When it comes to talking about one’s self, we are not always the most honest. In one case, the anonymous app Whisper provided an outlet for open dialogue on the issue of self-harm. An anonymous post of Whisper lead to another user reaching out to this particular individual, who was about to commit suicide.
Another example can be made of the company, Glassdoor. Glassdoor holds a growing database of millions of company reviews, CEO approval ratings, salary reports, interview reviews and questions, benefits reviews, office photos and more. Unlike other jobs sites, all of this information is entirely shared by those who know a company best — the employees. The best part about this platform is that employees can post a review anonymously. This provides a more open and truthful environment, as well as creating a sense of transparency within the workforce.
Anonymous platforms open up a line of unbiased, non-judgemental conversation about some rather touchy subjects. The use case for this type of outreach is something that can be utilized in the coming years as well. With the growing number of professionals in the workforce, it can provide a separation between who you portray and who you are.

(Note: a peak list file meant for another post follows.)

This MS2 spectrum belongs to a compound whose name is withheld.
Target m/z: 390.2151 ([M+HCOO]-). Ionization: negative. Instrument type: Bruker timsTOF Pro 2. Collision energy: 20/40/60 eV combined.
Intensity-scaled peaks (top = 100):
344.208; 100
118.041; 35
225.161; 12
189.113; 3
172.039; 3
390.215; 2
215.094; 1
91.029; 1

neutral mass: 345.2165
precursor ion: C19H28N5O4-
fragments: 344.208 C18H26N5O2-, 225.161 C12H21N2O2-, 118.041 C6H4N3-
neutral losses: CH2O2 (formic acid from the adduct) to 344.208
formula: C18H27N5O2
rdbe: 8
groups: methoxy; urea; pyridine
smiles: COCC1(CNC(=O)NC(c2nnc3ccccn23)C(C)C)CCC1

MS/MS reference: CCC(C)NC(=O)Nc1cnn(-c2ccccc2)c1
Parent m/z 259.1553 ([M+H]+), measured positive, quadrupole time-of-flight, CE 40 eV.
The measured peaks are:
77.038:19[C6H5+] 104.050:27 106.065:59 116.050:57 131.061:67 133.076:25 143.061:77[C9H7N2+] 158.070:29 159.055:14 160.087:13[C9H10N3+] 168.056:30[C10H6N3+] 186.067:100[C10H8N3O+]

With outlets like LinkedIn, designed more for a professional standpoint, it can be hard to voice an opinion or share a thought that may be in line with the persona that you are trying to maintain. It’s not that you are looking to deceive an individual, but more than a certain standard of effort and etiquette is required on those types of platforms.
Anonymous outlets provide the average individual with a place to share opinions with others with the same perspective – without having to worry about what your boss or family member misinterpreting what was said. The wrong string of words taken by a certain individual can have damaging impacts to a person’s professional or family related personas.
Anonymous networks provide a sense of separation between ‘home/work life’ and personal interests.It is always enjoyable to have a chance to share one’s inner thoughts in a very vulnerable way. This kind of repeated use can be a healthy outlet to a new form of self-expression – when done with consideration and mindfulness.